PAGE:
Things you can learn about in this fascinating piece about an American trying to get work at an Indian call center:
- The FEC sued a group called the Republican Victory Committee for falsely claiming to represent the Republican Party. They were t outsourcing fundraising to Delhi.
- Callers were instructed on geography: “Australia is known as the dumbest continent. Literally, college was unknown there until recently. So speak slowly.”
- It costs 500 rupees just to take the class on how to apply for jobs in call centers.
- There are allegedly seven types of customers: eccentric, arrogant, bumpkin, quarrelsome, prudent, assertive, sweet-spoken.
- And oh so much more
With first-person journalism like Marantz’ piece, the question is asked over and over: how “real” can your experiences be if you have a passport and the means to leave? Marantz made a point of staying in the work hostels with other callers and forgoing the comforts of the ex-pat community. But when your name is Andrew and not Arjun, and you’re on a 3month assignment, the tedium of the day-in, day-out call center lifestyle and the desperation of professional dead-ends is difficult to capture.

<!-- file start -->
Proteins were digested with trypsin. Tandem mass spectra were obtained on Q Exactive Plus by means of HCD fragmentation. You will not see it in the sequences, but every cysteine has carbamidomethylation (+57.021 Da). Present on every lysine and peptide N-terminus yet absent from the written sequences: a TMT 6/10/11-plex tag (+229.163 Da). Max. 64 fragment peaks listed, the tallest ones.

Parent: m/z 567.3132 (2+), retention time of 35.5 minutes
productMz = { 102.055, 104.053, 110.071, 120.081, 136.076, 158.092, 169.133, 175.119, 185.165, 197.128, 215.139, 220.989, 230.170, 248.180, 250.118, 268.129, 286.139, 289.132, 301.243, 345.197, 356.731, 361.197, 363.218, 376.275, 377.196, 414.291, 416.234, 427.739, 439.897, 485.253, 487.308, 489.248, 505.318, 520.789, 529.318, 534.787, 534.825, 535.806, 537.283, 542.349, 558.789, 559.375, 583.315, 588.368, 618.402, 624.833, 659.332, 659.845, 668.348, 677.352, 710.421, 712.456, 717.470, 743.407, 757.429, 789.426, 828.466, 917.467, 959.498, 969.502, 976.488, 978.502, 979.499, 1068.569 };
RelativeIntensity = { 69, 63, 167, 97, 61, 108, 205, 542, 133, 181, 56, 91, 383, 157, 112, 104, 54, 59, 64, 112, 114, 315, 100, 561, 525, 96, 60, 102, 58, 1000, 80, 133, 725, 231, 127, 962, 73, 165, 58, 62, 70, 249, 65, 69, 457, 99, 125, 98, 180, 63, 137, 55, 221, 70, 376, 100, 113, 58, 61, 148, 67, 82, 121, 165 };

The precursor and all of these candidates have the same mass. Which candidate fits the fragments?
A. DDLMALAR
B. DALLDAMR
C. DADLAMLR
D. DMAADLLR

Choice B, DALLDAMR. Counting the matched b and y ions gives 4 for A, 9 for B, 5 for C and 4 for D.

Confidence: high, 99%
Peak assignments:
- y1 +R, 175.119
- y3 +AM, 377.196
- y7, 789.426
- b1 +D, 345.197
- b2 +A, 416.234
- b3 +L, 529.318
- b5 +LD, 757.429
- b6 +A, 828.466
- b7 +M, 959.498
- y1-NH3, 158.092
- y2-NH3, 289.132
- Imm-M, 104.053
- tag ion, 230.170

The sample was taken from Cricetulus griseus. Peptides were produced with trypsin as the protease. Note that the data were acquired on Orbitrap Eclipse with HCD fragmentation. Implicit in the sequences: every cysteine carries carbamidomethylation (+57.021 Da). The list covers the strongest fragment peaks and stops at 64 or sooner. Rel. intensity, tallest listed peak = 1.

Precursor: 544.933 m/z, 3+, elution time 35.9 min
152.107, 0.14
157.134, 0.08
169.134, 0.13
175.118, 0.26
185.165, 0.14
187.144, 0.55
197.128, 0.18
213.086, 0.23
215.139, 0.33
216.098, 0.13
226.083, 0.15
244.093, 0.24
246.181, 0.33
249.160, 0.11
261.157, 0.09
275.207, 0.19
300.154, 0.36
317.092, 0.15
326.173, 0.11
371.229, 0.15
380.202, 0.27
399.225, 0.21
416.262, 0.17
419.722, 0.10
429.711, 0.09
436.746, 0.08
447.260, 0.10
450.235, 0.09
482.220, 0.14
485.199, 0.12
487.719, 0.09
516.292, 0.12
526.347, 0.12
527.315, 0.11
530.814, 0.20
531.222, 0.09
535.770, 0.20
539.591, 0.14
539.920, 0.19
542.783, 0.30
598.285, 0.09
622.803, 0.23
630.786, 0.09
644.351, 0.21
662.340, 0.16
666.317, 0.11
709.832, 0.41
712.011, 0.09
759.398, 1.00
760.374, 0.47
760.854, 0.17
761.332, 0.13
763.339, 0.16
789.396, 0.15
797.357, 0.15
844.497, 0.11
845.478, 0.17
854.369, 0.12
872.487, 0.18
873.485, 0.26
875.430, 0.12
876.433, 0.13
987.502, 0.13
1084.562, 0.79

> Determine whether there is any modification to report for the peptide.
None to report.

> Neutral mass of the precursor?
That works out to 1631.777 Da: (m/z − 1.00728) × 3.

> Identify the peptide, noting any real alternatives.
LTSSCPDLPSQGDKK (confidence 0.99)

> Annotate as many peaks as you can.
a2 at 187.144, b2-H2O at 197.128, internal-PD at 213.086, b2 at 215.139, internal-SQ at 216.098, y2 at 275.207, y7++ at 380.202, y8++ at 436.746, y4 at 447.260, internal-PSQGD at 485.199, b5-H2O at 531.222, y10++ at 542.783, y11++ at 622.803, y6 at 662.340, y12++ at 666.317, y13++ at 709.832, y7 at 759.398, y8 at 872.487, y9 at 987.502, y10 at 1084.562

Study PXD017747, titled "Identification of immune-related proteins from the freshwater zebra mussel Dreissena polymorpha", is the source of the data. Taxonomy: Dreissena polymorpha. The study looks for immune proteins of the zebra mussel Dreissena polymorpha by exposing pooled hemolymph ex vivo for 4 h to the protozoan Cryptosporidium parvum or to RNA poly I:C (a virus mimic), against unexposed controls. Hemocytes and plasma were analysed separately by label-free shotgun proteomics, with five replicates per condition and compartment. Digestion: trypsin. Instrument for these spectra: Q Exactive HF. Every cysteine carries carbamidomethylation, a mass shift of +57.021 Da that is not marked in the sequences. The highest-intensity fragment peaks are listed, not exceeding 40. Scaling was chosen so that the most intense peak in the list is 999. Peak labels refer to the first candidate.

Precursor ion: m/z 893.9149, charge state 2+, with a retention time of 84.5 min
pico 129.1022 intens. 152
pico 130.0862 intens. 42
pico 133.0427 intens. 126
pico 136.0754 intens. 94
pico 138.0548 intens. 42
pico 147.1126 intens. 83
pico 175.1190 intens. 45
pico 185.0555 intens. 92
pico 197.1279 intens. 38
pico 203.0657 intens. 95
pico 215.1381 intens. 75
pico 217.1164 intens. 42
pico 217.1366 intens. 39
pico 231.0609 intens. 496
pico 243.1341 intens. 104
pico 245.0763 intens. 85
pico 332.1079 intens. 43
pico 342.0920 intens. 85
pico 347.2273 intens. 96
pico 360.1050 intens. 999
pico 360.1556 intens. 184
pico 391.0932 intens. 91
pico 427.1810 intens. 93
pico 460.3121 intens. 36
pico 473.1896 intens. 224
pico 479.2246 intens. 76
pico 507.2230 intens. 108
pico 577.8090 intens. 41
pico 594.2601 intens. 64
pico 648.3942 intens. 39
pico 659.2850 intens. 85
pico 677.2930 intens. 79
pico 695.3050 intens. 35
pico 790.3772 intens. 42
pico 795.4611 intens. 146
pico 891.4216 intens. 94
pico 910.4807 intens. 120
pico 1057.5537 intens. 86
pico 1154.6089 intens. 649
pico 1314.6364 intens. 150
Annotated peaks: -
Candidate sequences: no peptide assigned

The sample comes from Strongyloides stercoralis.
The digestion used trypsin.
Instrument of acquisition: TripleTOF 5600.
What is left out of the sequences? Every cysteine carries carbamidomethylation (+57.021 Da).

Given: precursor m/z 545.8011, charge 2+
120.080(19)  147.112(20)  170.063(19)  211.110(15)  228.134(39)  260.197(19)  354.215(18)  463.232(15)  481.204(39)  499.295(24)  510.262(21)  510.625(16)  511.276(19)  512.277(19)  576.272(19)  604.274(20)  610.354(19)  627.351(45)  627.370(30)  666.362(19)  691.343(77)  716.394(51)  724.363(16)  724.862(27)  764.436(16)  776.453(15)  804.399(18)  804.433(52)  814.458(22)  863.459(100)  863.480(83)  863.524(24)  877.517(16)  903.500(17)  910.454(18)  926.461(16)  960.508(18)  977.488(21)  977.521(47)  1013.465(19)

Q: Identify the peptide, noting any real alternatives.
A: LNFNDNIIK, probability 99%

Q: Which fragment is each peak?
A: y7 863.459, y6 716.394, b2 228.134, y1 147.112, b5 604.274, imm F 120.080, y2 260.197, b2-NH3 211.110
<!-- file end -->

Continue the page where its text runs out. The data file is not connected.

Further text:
It’s got some of the same notes as the debate that raged last week over Mac McClelland’s PTSD piece. As long as Western journalists aren’t claiming that their experience on the ground is identical to the subject’s (which neither of them were), then I don’t see what all the fuss is about. You can still report on injustice and suffering while acknowledging your own privileged position.
Related Post: Another spectacular long-form piece, this one about three teenagers from Tokelau lost at sea.
Related Post: Alfie Kohn explains why improving test scores may not mean improving education.